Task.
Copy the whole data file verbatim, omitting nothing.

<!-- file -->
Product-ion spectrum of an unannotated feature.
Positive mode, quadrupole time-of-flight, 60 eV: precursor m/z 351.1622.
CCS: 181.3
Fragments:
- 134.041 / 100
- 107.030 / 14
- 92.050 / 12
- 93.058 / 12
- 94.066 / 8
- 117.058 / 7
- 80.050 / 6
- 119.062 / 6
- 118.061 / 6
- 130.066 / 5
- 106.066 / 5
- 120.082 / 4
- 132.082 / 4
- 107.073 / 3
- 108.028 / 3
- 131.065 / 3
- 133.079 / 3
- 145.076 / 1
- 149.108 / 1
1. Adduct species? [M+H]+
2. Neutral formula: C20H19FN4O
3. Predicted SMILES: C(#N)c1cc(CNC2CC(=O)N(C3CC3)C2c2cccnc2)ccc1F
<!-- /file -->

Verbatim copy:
Product-ion spectrum of an unannotated feature.
Positive mode, quadrupole time-of-flight, 60 eV: precursor m/z 351.1622.
CCS: 181.3
Fragments:
- 134.041 / 100
- 107.030 / 14
- 92.050 / 12
- 93.058 / 12
- 94.066 / 8
- 117.058 / 7
- 80.050 / 6
- 119.062 / 6
- 118.061 / 6
- 130.066 / 5
- 106.066 / 5
- 120.082 / 4
- 132.082 / 4
- 107.073 / 3
- 108.028 / 3
- 131.065 / 3
- 133.079 / 3
- 145.076 / 1
- 149.108 / 1
1. Adduct species? [M+H]+
2. Neutral formula: C20H19FN4O
3. Predicted SMILES: C(#N)c1cc(CNC2CC(=O)N(C3CC3)C2c2cccnc2)ccc1F